Innovations in Mental Illness Recovery

Psychiatry_Psychology.jpgThe mental health field is like conjoined twins. Of course one is the evil twin, and the other is nice. But since they’re joined at the hip, life is a struggle. The mental health field has been painfully extracting its humane mission from old school authoritarian and medical thinking, along with a big dose of cruel moralism since ancient history.

Please allow me to offer some encouraging news; constructive innovations in the mental health field.

Dialectical Behavior Therapy

Consider the work of Marsha M. Linehan and her approach called Dialectical Behavior Therapy. This work, which has shown favorable outcomes in research, is best known for treating people with borderline personality disorder (BPD). She developed it initially for treating suicidal people. Research began in 1989.

BPD is confusing as a diagnostic term because, as with many diagnoses, it is based on early observations and theories. People with BPD have a difficult time “self soothing,” that is, staying objective and feeling okay with the world. They are easily upset by any kind of rejection, and may go out of their way to put you in a position in which you are really compelled to pay attention to them. One way is called “splitting” which Eric Berne referred to as a game of “Let’s You and Him Fight.” Splitting unifies you and them against someone else. It isn’t exactly intimacy, but it’s an approximation, at least. People with BPD can become very wrapped up in resentments, and may feel very justified in getting revenge in some way, perhaps in an emotional way, or worse.

People in the mental health field can be quite wary of people with BPD, unless they are well-trained with this challenge. Even then, people with BPD can be very difficult to work with. I suppose it is fear, and the tendency of some in the mental health field to victimize, demonize, or ignore people it does not understand, that has led to BPD being one of the last diagnoses to get much good clinical attention.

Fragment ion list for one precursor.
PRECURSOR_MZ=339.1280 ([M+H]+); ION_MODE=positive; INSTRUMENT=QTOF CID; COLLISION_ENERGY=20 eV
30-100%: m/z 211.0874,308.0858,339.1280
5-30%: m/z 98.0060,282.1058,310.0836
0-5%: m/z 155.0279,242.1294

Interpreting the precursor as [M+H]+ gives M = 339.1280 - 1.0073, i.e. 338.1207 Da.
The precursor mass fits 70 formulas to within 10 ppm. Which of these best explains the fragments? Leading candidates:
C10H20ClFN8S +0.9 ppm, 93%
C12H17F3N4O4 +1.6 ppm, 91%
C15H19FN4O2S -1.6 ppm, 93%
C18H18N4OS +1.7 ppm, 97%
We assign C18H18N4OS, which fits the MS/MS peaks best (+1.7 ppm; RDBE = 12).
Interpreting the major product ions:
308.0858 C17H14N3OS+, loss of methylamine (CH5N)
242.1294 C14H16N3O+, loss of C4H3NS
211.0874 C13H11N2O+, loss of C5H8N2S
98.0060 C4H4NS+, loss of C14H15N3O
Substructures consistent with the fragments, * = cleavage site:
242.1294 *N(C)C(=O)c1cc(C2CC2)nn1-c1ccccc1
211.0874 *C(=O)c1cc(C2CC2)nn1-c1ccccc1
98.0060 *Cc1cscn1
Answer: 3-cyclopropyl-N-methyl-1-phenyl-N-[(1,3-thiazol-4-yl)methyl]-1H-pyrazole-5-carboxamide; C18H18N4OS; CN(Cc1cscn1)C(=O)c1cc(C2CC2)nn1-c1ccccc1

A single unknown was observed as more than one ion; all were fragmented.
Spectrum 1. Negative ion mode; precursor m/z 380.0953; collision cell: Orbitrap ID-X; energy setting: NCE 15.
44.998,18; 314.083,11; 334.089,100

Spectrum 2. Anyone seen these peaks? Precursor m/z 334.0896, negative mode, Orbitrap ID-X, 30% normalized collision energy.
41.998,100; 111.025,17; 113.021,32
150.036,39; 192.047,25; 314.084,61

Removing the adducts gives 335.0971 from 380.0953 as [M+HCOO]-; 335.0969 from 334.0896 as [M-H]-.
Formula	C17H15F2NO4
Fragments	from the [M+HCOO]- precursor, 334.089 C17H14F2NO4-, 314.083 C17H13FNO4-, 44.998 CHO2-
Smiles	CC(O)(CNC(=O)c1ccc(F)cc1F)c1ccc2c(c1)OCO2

This makes dialectical behavior therapy (DBT) a really exciting breakthrough. It relies on “psychosocial education” using workbooks and classroom style instruction. This is a breakthrough, because a normal group treatment would involve a therapist doing group therapy and getting people to develop healthy relationships within the group. That would be expecting too much of people early in their treatment for BPD, though.

Now that DBT has more acceptance, the approach is being used with additional challenges.

Serious Mental Illness

This innovative mindset is also influencing services for people with chronic mental illnesses such as schizophrenia and bipolar disorder. A very exciting, innovative organization called Recovery Innovations has been quite prolific in developing its own workbooks and slide presentations for people with serious mental illnesses. Their WRAP manual for training people with mental illnesses is adapted from Mary Ellen Copeland’s Wellness Recovery Action Plan workbook. I have spoken with a few of their clients and a couple trainers and there is a positive feeling that is nothing like I’m used to sensing from people about other treatment venues, such as county mental health agencies. Fortunately, mental health systems are increasingly using this company’s services or otherwise being influenced by a recovery approach.

One of their concepts is to hire clients of the treatment agencies to provide training and other services as “peer support specialists.” Of course, the clients must be able to fulfill the role. These peer support specialists refer to the agencies’ clients as people (or some other phrase that does not create a professional/non-professional differentiation, since they are peers). Their “key pathways,” or core values, are hope, choice, empowerment, recovery environment, and meaning & purpose. Rather than being in babysitter or counselor roles, they roll up their sleeves and focus on key areas that are most likely to make a difference. The discussions they have with their people are very solution-focused and empowering. The training provides very concrete and systematic ways to help the specialists have this kind of discussion.